Photo by Melanie Pongratz on Unsplash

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https://rockexcavationservice.org/sometimes-it-right-not-to-demand-your-rights/

Sometimes it is right not to demand your rights.

While I was still working, I made a trip to our office in the Philippines (see picture). I intended to help the team understand how important they were, how much we appreciated their contribution to our success, and to help me learn any frustrations or inefficiencies that our U.S. team was inadvertently causing.

On my second or third day with them, I asked if I could sit with each of them while they handled work assignments that they received from our U.S. team. As soon as I sat with the first team member, I could tell I was doing something culturally wrong.

I found the operations manager and explained my plan. He said, “Oh, no, that will never work.” They saw me as a person in a different “class” from them, so they were disturbed and afraid by me going to their cube and “chatting” with them. Instead, I had to sit in my “big office” and have each person, one by one, come to me and explain the work they did. I complied, and it all worked out.

I needed to sit and watch how they worked. I had the right to do that. I had participated in the hiring process of these employees, and their salaries were paid out of my budget. Nevertheless, for the sake of harmony, I had to comply. It is appropriate to surrender our rights, from time to time, for the sake of harmony. We do this so that we may keep our witness and preach Jesus and the cross.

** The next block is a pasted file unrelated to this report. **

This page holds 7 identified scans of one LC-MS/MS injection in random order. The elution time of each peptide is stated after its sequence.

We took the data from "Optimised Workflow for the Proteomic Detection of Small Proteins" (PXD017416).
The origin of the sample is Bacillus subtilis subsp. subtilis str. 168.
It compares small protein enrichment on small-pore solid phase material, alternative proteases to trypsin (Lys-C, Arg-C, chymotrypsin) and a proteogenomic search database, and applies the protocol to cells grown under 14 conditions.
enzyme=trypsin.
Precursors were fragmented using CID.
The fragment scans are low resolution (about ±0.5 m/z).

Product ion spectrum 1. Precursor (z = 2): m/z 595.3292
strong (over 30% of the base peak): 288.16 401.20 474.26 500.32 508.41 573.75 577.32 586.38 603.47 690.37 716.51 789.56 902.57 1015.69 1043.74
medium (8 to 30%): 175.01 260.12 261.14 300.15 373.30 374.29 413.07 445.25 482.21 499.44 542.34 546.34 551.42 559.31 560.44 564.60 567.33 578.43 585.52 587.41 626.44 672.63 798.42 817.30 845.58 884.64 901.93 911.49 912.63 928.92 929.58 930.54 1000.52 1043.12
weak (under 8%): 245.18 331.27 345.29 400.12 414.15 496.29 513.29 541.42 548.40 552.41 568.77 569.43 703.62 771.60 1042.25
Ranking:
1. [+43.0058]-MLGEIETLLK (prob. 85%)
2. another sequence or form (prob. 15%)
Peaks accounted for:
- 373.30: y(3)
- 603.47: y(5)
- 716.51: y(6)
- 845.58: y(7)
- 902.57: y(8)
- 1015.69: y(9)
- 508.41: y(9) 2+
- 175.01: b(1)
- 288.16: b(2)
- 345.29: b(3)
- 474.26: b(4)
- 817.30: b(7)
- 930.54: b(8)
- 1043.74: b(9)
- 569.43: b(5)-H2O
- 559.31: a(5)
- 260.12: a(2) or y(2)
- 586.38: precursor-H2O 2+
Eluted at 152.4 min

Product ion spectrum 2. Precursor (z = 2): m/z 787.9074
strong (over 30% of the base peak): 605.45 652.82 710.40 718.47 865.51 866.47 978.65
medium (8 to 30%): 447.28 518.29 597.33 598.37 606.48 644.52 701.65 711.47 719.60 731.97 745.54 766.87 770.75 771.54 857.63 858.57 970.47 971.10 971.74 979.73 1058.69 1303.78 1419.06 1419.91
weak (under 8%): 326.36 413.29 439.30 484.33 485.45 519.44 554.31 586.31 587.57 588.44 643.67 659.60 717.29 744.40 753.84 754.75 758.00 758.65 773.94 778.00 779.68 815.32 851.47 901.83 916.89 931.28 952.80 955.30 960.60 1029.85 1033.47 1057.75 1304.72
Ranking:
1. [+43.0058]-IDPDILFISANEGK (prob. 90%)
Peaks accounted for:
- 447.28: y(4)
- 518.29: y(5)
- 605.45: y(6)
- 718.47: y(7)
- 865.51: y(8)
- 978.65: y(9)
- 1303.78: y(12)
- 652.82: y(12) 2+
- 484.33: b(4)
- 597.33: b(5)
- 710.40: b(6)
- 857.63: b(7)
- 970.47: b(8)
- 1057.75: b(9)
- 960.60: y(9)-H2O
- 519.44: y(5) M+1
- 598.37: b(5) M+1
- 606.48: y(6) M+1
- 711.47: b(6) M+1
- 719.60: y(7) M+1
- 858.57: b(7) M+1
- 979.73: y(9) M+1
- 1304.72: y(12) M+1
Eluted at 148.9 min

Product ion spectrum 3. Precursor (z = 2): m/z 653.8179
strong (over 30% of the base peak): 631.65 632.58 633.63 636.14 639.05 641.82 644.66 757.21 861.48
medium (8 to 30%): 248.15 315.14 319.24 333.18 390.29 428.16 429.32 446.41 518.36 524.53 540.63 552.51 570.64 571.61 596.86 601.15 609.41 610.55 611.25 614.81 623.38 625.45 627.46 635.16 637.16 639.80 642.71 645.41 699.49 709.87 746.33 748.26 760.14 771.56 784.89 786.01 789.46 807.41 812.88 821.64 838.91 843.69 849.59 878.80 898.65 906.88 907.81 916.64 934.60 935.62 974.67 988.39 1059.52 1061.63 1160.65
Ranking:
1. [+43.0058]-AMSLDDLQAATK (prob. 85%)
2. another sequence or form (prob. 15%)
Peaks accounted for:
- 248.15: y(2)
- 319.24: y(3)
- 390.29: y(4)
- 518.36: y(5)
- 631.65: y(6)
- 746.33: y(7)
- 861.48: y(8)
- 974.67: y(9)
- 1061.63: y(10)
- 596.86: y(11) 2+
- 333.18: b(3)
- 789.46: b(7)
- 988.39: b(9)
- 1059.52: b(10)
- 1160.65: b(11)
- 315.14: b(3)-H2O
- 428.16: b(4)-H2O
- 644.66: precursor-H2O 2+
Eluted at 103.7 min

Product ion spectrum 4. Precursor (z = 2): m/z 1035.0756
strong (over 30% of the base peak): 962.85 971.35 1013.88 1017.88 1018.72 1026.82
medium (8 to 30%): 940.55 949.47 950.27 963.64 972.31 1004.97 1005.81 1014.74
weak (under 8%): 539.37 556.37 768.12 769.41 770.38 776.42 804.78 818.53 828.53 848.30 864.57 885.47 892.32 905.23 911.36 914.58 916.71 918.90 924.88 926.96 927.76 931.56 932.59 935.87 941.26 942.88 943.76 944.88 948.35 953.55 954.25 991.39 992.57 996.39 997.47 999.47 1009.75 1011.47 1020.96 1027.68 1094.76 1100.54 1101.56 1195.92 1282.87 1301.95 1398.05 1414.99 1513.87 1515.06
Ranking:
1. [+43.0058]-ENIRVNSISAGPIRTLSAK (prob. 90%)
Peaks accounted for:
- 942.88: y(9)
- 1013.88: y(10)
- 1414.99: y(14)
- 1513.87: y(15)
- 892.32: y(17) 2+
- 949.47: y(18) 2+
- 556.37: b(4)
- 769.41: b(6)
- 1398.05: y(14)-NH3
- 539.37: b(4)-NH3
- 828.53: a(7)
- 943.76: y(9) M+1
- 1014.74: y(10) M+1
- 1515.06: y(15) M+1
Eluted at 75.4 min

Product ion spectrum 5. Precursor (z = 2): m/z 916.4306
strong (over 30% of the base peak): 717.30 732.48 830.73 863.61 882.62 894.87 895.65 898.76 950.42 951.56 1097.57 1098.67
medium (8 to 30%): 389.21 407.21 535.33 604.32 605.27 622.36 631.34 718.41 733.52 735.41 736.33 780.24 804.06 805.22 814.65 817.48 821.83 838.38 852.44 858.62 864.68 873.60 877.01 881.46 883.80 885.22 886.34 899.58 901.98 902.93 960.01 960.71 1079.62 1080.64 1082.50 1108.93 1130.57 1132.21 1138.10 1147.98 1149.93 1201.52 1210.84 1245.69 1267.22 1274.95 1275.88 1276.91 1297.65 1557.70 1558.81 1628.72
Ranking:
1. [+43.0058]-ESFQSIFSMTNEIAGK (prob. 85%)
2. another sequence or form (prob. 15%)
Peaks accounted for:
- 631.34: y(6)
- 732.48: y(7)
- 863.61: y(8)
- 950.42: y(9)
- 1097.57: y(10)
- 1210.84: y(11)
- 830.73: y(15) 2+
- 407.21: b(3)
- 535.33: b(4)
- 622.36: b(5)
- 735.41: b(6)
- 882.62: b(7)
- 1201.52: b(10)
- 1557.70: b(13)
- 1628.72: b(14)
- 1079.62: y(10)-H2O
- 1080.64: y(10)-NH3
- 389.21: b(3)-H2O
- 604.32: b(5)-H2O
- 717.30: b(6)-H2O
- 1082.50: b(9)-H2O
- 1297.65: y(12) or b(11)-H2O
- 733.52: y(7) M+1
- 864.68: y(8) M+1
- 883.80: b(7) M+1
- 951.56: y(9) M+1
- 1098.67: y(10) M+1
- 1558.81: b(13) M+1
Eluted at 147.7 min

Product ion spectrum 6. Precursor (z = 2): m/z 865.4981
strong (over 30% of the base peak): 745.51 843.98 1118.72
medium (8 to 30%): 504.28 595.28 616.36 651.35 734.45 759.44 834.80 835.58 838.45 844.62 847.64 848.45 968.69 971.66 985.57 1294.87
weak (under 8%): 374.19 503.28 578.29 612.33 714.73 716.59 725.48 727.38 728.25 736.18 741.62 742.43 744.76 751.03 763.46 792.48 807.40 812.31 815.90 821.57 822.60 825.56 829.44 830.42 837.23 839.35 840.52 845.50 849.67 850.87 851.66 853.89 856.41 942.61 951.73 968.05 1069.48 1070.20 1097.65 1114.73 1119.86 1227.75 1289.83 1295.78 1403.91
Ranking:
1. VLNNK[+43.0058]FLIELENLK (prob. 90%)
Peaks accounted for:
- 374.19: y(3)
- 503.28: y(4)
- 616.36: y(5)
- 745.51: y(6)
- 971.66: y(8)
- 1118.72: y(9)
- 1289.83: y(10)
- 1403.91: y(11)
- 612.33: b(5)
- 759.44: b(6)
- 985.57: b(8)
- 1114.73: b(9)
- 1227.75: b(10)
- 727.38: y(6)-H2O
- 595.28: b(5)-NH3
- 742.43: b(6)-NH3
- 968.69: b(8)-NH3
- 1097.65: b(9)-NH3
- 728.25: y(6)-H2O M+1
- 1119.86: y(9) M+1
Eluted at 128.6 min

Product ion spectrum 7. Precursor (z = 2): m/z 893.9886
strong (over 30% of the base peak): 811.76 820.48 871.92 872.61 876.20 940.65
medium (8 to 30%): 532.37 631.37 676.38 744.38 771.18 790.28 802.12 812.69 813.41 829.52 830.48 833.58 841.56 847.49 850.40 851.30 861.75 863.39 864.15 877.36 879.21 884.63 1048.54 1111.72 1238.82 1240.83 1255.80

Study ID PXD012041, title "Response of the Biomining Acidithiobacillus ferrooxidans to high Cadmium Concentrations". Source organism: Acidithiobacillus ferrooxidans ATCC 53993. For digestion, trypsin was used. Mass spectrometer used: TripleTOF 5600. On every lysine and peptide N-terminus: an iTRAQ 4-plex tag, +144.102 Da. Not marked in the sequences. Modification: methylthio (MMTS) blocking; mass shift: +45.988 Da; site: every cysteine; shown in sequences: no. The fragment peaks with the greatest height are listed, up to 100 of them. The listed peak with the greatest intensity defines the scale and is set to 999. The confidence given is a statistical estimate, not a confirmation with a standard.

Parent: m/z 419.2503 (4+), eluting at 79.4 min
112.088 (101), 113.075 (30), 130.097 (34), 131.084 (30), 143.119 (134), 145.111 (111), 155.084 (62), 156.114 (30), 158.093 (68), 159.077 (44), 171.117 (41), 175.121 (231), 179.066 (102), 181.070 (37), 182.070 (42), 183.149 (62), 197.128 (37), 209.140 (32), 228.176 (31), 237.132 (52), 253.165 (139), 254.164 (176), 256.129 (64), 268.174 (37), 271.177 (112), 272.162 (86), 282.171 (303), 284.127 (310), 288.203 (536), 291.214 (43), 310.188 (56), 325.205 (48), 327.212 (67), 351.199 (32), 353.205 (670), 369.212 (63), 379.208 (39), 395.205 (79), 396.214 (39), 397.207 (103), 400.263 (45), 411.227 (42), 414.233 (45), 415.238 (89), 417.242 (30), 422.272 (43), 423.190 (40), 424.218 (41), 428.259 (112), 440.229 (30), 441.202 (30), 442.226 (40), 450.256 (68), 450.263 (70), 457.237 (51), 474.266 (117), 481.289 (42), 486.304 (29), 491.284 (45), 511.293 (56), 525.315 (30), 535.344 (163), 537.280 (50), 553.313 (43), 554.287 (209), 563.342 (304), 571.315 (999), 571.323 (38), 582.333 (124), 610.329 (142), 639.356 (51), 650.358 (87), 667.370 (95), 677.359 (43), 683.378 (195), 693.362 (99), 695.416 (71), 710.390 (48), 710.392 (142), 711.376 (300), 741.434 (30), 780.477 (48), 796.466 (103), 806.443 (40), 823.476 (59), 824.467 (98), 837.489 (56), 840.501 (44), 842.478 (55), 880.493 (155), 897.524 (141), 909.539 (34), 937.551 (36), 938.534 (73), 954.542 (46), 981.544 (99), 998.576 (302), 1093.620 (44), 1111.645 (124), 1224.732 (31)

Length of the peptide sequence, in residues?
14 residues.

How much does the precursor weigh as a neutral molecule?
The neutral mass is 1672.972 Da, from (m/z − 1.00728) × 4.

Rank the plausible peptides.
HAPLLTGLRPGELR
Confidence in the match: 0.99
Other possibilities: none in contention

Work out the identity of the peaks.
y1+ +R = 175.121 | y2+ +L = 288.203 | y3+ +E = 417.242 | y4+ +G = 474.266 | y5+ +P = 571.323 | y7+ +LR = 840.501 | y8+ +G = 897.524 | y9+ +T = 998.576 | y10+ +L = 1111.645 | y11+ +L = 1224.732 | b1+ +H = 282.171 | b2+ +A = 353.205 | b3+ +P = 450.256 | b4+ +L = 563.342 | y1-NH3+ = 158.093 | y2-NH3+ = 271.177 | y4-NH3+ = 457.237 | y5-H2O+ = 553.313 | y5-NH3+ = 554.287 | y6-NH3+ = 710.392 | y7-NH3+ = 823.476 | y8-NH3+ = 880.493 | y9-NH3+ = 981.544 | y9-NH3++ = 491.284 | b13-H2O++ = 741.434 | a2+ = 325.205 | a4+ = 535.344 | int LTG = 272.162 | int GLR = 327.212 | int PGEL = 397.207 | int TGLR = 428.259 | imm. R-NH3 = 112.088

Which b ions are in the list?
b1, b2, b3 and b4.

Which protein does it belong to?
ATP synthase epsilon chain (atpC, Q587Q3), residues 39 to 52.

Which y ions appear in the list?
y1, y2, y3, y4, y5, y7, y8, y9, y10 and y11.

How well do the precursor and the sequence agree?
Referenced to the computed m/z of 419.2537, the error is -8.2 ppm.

How did my acquiescence help further the gospel? Well, when I was back in the U.S., I could Instant Message each person. We developed some rapport. Shortly after my return, these wonderful people were hit by a massive typhoon.

Some of my Filipino team members had family members killed by that storm. I was able to tell individuals that I was praying for them, other members of my U.S. team chatted and prayed for them, and we took up a donation which we sent to them.

You see, we do not need or want distractions. Jesus showed us this, and it’s recorded in Matthew 17:24-27.

After Jesus and his disciples arrived in Capernaum, the collectors of the two-drachma temple tax came to Peter and asked, “Doesn’t your teacher pay the temple tax?” “Yes, he does,” he replied. When Peter came into the house, Jesus was the first to speak. “What do you think, Simon?” he asked. “From whom do the kings of the earth collect duty and taxes—from their own children or from others?” “From others,” Peter answered. “Then the children are exempt,” Jesus said to him. “But so that we may not cause offense, go to the lake and throw out your line. Take the first fish you catch; open its mouth and you will find a four-drachma coin. Take it and give it to them for my tax and yours.”

I have a framed poster that the employees of my first real company gave to me which says, “The main thing is to keep the main thing the main thing.” There’s a lot of truth in that one sentence.